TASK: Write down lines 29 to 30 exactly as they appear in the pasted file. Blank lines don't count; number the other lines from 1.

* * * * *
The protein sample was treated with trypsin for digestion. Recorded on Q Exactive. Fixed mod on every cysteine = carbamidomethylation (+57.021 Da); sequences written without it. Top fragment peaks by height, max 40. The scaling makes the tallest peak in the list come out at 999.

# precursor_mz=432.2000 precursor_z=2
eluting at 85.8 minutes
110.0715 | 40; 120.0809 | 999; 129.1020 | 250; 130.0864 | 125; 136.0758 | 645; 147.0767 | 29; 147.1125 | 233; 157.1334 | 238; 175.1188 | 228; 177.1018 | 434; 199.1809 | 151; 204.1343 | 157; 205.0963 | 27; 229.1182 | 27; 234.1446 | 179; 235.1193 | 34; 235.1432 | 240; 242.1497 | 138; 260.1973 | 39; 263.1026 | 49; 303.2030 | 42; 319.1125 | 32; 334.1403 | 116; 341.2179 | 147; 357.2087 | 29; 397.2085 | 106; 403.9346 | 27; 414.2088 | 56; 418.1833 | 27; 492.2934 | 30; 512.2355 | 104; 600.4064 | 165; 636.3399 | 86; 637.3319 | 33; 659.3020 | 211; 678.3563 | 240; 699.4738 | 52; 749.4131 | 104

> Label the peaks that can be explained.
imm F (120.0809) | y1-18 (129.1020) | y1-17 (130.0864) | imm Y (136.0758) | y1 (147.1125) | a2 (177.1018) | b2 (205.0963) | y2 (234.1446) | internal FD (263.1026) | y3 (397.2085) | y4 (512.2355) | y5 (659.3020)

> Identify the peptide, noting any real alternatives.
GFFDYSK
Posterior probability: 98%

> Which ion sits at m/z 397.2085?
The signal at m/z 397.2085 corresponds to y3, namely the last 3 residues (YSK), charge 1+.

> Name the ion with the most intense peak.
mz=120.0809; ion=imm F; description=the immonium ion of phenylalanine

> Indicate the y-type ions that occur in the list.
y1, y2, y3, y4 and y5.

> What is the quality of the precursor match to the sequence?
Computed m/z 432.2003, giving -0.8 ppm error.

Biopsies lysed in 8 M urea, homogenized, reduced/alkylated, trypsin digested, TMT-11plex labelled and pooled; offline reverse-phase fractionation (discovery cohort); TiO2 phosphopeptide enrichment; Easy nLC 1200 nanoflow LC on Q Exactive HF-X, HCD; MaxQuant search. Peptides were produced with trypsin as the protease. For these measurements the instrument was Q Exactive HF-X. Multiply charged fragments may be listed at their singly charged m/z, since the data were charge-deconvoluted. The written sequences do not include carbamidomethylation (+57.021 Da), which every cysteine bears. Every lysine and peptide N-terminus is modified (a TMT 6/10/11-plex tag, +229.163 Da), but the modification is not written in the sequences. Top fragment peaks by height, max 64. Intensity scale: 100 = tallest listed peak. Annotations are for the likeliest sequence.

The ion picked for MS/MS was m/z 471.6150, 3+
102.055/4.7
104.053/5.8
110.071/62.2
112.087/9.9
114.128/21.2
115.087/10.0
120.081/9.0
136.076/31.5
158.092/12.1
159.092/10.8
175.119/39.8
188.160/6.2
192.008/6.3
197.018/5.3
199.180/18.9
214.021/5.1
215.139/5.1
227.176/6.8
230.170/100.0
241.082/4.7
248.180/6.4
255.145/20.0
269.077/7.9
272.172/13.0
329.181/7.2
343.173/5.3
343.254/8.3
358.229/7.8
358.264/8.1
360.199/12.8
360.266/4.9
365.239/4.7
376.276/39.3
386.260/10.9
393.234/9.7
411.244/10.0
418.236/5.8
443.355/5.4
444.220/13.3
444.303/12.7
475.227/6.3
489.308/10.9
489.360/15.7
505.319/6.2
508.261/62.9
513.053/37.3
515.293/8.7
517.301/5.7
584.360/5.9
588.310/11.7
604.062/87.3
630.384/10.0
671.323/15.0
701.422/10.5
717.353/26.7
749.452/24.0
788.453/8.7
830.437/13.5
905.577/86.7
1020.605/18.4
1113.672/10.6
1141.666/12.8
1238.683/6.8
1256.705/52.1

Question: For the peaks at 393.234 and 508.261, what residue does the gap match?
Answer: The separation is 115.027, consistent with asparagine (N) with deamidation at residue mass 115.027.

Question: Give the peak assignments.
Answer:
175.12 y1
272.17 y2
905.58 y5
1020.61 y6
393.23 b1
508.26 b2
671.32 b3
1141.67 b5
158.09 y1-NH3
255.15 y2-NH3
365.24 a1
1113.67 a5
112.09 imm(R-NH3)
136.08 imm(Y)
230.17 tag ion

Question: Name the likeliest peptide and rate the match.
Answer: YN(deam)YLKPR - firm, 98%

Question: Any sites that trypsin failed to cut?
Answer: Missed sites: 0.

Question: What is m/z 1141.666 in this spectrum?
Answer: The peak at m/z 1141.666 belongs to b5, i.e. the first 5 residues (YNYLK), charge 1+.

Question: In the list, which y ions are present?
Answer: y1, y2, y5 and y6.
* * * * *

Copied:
159.092/10.8
175.119/39.8